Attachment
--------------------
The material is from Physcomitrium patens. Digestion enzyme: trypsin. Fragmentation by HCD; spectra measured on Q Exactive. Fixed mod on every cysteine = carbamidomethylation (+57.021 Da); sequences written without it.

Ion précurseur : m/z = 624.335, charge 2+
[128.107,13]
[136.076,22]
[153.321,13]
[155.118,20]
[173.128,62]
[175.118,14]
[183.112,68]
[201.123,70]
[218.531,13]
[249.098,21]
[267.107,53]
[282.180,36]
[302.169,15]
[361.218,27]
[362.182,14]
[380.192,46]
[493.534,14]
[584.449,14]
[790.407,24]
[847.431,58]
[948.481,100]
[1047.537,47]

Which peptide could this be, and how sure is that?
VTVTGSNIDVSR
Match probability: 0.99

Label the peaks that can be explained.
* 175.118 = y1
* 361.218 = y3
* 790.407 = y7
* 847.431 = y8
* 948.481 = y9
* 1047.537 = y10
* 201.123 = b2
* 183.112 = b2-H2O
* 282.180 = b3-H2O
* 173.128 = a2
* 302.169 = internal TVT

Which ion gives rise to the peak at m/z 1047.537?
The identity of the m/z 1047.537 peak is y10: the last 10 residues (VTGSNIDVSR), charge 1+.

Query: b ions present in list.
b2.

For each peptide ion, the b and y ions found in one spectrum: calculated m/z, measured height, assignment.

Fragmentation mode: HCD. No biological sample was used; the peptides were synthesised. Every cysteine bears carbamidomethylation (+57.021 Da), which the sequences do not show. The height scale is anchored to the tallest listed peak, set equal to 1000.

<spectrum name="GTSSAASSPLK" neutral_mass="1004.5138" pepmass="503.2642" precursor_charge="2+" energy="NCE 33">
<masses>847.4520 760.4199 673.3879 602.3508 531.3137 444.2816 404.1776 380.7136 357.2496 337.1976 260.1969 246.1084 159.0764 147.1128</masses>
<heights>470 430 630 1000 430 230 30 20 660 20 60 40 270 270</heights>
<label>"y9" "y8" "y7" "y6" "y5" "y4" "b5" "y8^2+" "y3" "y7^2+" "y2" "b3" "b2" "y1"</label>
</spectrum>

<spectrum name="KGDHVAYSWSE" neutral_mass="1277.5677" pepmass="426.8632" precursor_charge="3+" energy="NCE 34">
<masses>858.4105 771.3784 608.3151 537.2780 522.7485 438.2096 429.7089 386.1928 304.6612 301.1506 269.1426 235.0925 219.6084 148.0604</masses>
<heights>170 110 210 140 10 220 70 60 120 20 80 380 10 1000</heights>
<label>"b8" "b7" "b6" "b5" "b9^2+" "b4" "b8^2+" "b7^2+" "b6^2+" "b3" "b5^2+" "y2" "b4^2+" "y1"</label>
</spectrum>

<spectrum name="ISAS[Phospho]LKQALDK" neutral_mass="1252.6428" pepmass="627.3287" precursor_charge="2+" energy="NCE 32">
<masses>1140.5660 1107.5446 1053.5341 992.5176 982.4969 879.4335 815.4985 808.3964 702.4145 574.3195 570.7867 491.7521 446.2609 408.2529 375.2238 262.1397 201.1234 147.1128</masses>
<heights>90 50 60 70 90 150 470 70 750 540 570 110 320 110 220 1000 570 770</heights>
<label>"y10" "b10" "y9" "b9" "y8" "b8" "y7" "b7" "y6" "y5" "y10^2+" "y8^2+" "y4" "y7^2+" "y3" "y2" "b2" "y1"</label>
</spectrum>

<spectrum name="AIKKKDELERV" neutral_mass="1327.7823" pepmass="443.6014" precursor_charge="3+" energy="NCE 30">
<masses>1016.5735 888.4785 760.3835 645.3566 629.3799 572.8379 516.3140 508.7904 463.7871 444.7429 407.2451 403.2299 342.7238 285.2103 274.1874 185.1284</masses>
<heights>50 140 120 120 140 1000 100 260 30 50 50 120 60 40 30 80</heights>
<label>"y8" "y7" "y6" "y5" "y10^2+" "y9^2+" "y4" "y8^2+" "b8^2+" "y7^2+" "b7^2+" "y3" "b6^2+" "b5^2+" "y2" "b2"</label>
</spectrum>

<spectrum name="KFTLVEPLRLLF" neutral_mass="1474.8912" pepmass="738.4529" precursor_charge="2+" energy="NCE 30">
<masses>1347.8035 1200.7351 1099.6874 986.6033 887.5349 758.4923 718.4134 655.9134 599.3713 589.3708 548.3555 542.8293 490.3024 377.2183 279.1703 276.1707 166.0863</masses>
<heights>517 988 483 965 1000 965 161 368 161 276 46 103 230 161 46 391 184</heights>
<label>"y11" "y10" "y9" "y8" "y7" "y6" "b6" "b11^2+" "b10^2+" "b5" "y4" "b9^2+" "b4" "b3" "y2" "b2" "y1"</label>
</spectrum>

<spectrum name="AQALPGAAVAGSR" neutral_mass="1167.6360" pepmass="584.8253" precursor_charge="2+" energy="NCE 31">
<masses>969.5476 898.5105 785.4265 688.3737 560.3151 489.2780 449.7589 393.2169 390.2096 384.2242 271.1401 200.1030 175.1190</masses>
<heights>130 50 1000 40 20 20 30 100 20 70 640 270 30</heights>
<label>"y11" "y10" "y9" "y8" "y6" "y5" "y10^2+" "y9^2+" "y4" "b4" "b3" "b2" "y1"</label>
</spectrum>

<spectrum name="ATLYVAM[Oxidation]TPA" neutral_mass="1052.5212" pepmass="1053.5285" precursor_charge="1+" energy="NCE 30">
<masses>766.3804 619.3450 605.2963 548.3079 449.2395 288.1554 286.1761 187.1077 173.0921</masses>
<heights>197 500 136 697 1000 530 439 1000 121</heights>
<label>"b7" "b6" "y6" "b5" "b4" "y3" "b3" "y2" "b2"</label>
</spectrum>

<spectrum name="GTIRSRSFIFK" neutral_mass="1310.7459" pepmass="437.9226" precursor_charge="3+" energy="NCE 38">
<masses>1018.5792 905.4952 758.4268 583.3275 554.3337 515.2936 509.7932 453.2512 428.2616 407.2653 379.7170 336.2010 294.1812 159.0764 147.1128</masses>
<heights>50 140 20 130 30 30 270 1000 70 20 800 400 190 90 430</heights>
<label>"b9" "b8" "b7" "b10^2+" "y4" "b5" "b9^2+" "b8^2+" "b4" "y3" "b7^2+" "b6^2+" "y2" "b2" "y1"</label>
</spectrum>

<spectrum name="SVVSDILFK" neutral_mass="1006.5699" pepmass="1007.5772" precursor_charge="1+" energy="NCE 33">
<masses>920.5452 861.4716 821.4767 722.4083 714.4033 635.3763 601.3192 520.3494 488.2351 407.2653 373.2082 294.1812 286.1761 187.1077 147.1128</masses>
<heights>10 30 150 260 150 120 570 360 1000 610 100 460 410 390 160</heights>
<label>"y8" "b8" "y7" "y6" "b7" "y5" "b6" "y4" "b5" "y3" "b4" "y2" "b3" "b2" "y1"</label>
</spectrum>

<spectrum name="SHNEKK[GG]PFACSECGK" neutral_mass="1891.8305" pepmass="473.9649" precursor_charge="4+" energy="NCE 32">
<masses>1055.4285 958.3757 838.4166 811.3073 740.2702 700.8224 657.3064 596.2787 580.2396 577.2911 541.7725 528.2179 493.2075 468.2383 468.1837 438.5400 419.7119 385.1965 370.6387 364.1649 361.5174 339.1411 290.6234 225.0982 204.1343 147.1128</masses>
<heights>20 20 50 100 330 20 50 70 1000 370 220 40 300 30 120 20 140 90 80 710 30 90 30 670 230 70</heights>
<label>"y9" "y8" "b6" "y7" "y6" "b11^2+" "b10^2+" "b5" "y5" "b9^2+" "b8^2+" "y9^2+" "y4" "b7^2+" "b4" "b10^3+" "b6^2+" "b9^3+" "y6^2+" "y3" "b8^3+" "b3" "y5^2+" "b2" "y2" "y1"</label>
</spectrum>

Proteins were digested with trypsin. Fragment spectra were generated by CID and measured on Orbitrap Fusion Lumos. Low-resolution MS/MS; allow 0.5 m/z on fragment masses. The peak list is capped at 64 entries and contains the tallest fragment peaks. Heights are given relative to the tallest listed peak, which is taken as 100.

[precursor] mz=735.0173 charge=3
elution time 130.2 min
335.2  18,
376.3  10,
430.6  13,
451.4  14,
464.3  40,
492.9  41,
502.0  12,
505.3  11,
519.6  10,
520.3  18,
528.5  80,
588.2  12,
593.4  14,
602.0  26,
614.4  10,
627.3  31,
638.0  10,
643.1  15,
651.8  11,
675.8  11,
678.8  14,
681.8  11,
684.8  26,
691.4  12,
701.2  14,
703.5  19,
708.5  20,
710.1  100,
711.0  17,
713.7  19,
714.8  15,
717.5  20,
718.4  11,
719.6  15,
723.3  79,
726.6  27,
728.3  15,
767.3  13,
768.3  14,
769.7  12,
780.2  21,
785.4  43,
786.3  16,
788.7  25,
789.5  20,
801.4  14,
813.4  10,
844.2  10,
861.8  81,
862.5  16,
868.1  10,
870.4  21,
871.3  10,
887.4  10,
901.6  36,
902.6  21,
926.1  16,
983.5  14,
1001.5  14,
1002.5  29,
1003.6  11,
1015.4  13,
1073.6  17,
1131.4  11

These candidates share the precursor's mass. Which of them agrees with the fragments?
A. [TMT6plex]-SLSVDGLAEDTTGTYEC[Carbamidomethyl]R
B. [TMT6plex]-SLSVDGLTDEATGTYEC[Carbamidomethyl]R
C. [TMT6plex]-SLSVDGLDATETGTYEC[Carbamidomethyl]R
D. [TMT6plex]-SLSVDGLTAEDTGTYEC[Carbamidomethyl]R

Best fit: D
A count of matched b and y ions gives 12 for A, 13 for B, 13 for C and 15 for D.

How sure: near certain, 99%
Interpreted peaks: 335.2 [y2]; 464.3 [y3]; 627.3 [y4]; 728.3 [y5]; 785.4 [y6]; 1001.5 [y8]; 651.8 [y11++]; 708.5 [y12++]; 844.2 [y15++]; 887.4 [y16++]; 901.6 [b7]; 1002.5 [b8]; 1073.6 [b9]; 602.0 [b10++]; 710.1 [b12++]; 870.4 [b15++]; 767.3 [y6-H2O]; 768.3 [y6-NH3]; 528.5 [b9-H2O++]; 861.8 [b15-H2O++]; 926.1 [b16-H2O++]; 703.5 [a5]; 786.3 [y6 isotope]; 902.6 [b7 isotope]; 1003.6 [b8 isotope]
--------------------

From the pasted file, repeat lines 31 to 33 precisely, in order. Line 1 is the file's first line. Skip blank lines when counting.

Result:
* 790.407 = y7
* 847.431 = y8
* 948.481 = y9